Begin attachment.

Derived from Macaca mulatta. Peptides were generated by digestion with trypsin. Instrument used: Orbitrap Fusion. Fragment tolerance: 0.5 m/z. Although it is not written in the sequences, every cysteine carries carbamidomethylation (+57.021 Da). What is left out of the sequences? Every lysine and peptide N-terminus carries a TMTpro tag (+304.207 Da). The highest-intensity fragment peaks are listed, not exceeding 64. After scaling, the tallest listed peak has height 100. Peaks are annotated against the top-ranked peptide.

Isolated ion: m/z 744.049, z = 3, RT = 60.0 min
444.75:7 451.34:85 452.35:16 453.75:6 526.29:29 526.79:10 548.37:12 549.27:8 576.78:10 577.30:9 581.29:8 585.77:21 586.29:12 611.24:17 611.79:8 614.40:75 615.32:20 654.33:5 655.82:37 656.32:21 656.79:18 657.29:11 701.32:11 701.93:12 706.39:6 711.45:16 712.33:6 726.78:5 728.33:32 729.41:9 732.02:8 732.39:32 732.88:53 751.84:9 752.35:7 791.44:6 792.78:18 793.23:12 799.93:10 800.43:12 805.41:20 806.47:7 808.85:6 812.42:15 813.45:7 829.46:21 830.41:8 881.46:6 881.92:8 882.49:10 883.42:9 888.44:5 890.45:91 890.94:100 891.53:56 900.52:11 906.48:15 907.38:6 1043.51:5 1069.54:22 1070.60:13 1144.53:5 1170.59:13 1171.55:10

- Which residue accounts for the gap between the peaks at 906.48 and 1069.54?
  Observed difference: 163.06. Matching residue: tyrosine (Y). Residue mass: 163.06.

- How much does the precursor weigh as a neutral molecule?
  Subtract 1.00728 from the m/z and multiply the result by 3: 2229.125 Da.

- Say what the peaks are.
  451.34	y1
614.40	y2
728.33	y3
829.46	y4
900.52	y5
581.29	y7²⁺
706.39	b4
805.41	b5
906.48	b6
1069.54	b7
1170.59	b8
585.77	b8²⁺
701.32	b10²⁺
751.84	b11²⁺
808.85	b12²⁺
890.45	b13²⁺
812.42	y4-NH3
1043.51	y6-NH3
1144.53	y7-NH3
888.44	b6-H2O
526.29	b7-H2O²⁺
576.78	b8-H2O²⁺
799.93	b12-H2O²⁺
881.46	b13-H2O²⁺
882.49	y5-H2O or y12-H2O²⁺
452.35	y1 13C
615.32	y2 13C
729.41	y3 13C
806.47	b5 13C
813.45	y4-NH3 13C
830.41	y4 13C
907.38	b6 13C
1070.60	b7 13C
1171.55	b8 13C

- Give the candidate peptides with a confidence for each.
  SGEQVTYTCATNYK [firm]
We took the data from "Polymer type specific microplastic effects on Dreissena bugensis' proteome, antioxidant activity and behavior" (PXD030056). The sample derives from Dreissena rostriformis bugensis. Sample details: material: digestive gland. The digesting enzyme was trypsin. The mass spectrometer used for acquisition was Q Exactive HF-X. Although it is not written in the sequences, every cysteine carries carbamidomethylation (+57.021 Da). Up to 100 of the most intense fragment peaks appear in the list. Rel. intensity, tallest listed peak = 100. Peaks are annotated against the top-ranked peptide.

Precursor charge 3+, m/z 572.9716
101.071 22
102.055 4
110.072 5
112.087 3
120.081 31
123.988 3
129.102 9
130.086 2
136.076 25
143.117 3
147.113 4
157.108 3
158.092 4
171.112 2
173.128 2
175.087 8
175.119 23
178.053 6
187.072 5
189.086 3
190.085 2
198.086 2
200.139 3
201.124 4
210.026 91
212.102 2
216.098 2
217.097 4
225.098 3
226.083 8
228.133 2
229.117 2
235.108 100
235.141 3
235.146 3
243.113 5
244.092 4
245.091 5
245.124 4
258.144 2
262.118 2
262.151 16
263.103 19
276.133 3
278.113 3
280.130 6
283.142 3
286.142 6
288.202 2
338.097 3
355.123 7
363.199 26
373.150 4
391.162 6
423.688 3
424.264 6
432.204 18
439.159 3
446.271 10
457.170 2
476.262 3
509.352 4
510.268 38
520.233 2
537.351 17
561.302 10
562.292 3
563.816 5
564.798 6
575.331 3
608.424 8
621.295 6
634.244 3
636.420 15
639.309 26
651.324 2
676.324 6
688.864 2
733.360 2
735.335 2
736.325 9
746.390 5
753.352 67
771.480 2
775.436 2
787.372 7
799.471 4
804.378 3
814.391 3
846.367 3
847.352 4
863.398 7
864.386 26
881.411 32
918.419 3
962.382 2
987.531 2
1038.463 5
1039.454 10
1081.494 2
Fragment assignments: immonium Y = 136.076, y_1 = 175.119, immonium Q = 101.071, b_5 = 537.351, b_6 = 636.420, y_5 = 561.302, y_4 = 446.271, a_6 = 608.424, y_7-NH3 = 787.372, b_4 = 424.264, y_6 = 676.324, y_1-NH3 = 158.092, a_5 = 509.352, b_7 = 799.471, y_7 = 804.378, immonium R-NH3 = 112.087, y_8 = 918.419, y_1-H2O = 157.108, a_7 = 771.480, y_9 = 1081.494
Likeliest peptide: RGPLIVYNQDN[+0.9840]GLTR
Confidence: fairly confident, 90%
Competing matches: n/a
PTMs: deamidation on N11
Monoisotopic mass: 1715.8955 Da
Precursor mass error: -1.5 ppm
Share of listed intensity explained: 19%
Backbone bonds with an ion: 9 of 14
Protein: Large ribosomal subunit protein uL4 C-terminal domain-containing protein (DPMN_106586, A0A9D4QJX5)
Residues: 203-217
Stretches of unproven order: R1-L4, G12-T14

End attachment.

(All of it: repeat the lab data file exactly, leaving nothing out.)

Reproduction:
Derived from Macaca mulatta. Peptides were generated by digestion with trypsin. Instrument used: Orbitrap Fusion. Fragment tolerance: 0.5 m/z. Although it is not written in the sequences, every cysteine carries carbamidomethylation (+57.021 Da). What is left out of the sequences? Every lysine and peptide N-terminus carries a TMTpro tag (+304.207 Da). The highest-intensity fragment peaks are listed, not exceeding 64. After scaling, the tallest listed peak has height 100. Peaks are annotated against the top-ranked peptide.

Isolated ion: m/z 744.049, z = 3, RT = 60.0 min
444.75:7 451.34:85 452.35:16 453.75:6 526.29:29 526.79:10 548.37:12 549.27:8 576.78:10 577.30:9 581.29:8 585.77:21 586.29:12 611.24:17 611.79:8 614.40:75 615.32:20 654.33:5 655.82:37 656.32:21 656.79:18 657.29:11 701.32:11 701.93:12 706.39:6 711.45:16 712.33:6 726.78:5 728.33:32 729.41:9 732.02:8 732.39:32 732.88:53 751.84:9 752.35:7 791.44:6 792.78:18 793.23:12 799.93:10 800.43:12 805.41:20 806.47:7 808.85:6 812.42:15 813.45:7 829.46:21 830.41:8 881.46:6 881.92:8 882.49:10 883.42:9 888.44:5 890.45:91 890.94:100 891.53:56 900.52:11 906.48:15 907.38:6 1043.51:5 1069.54:22 1070.60:13 1144.53:5 1170.59:13 1171.55:10

- Which residue accounts for the gap between the peaks at 906.48 and 1069.54?
  Observed difference: 163.06. Matching residue: tyrosine (Y). Residue mass: 163.06.

- How much does the precursor weigh as a neutral molecule?
  Subtract 1.00728 from the m/z and multiply the result by 3: 2229.125 Da.

- Say what the peaks are.
  451.34	y1
614.40	y2
728.33	y3
829.46	y4
900.52	y5
581.29	y7²⁺
706.39	b4
805.41	b5
906.48	b6
1069.54	b7
1170.59	b8
585.77	b8²⁺
701.32	b10²⁺
751.84	b11²⁺
808.85	b12²⁺
890.45	b13²⁺
812.42	y4-NH3
1043.51	y6-NH3
1144.53	y7-NH3
888.44	b6-H2O
526.29	b7-H2O²⁺
576.78	b8-H2O²⁺
799.93	b12-H2O²⁺
881.46	b13-H2O²⁺
882.49	y5-H2O or y12-H2O²⁺
452.35	y1 13C
615.32	y2 13C
729.41	y3 13C
806.47	b5 13C
813.45	y4-NH3 13C
830.41	y4 13C
907.38	b6 13C
1070.60	b7 13C
1171.55	b8 13C

- Give the candidate peptides with a confidence for each.
  SGEQVTYTCATNYK [firm]
We took the data from "Polymer type specific microplastic effects on Dreissena bugensis' proteome, antioxidant activity and behavior" (PXD030056). The sample derives from Dreissena rostriformis bugensis. Sample details: material: digestive gland. The digesting enzyme was trypsin. The mass spectrometer used for acquisition was Q Exactive HF-X. Although it is not written in the sequences, every cysteine carries carbamidomethylation (+57.021 Da). Up to 100 of the most intense fragment peaks appear in the list. Rel. intensity, tallest listed peak = 100. Peaks are annotated against the top-ranked peptide.

Precursor charge 3+, m/z 572.9716
101.071 22
102.055 4
110.072 5
112.087 3
120.081 31
123.988 3
129.102 9
130.086 2
136.076 25
143.117 3
147.113 4
157.108 3
158.092 4
171.112 2
173.128 2
175.087 8
175.119 23
178.053 6
187.072 5
189.086 3
190.085 2
198.086 2
200.139 3
201.124 4
210.026 91
212.102 2
216.098 2
217.097 4
225.098 3
226.083 8
228.133 2
229.117 2
235.108 100
235.141 3
235.146 3
243.113 5
244.092 4
245.091 5
245.124 4
258.144 2
262.118 2
262.151 16
263.103 19
276.133 3
278.113 3
280.130 6
283.142 3
286.142 6
288.202 2
338.097 3
355.123 7
363.199 26
373.150 4
391.162 6
423.688 3
424.264 6
432.204 18
439.159 3
446.271 10
457.170 2
476.262 3
509.352 4
510.268 38
520.233 2
537.351 17
561.302 10
562.292 3
563.816 5
564.798 6
575.331 3
608.424 8
621.295 6
634.244 3
636.420 15
639.309 26
651.324 2
676.324 6
688.864 2
733.360 2
735.335 2
736.325 9
746.390 5
753.352 67
771.480 2
775.436 2
787.372 7
799.471 4
804.378 3
814.391 3
846.367 3
847.352 4
863.398 7
864.386 26
881.411 32
918.419 3
962.382 2
987.531 2
1038.463 5
1039.454 10
1081.494 2
Fragment assignments: immonium Y = 136.076, y_1 = 175.119, immonium Q = 101.071, b_5 = 537.351, b_6 = 636.420, y_5 = 561.302, y_4 = 446.271, a_6 = 608.424, y_7-NH3 = 787.372, b_4 = 424.264, y_6 = 676.324, y_1-NH3 = 158.092, a_5 = 509.352, b_7 = 799.471, y_7 = 804.378, immonium R-NH3 = 112.087, y_8 = 918.419, y_1-H2O = 157.108, a_7 = 771.480, y_9 = 1081.494
Likeliest peptide: RGPLIVYNQDN[+0.9840]GLTR
Confidence: fairly confident, 90%
Competing matches: n/a
PTMs: deamidation on N11
Monoisotopic mass: 1715.8955 Da
Precursor mass error: -1.5 ppm
Share of listed intensity explained: 19%
Backbone bonds with an ion: 9 of 14
Protein: Large ribosomal subunit protein uL4 C-terminal domain-containing protein (DPMN_106586, A0A9D4QJX5)
Residues: 203-217
Stretches of unproven order: R1-L4, G12-T14